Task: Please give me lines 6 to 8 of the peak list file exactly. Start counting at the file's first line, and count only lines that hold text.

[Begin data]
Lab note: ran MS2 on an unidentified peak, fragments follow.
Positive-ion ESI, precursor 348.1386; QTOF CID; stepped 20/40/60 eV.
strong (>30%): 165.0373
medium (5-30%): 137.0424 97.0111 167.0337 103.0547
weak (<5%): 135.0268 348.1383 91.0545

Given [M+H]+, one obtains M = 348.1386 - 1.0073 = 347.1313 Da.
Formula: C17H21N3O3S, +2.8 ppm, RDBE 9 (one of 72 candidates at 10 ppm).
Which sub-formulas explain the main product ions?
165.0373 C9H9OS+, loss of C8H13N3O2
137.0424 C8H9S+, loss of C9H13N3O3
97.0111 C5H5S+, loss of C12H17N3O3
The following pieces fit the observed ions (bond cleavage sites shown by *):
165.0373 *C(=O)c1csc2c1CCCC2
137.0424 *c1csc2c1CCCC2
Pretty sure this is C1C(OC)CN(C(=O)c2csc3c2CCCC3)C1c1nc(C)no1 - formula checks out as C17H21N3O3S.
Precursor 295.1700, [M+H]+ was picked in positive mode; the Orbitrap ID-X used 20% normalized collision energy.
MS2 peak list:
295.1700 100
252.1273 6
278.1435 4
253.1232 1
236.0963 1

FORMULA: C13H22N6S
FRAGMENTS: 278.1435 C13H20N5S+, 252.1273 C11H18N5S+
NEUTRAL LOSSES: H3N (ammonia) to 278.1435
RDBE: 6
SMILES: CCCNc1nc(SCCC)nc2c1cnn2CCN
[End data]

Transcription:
Given [M+H]+, one obtains M = 348.1386 - 1.0073 = 347.1313 Da.
Formula: C17H21N3O3S, +2.8 ppm, RDBE 9 (one of 72 candidates at 10 ppm).
Which sub-formulas explain the main product ions?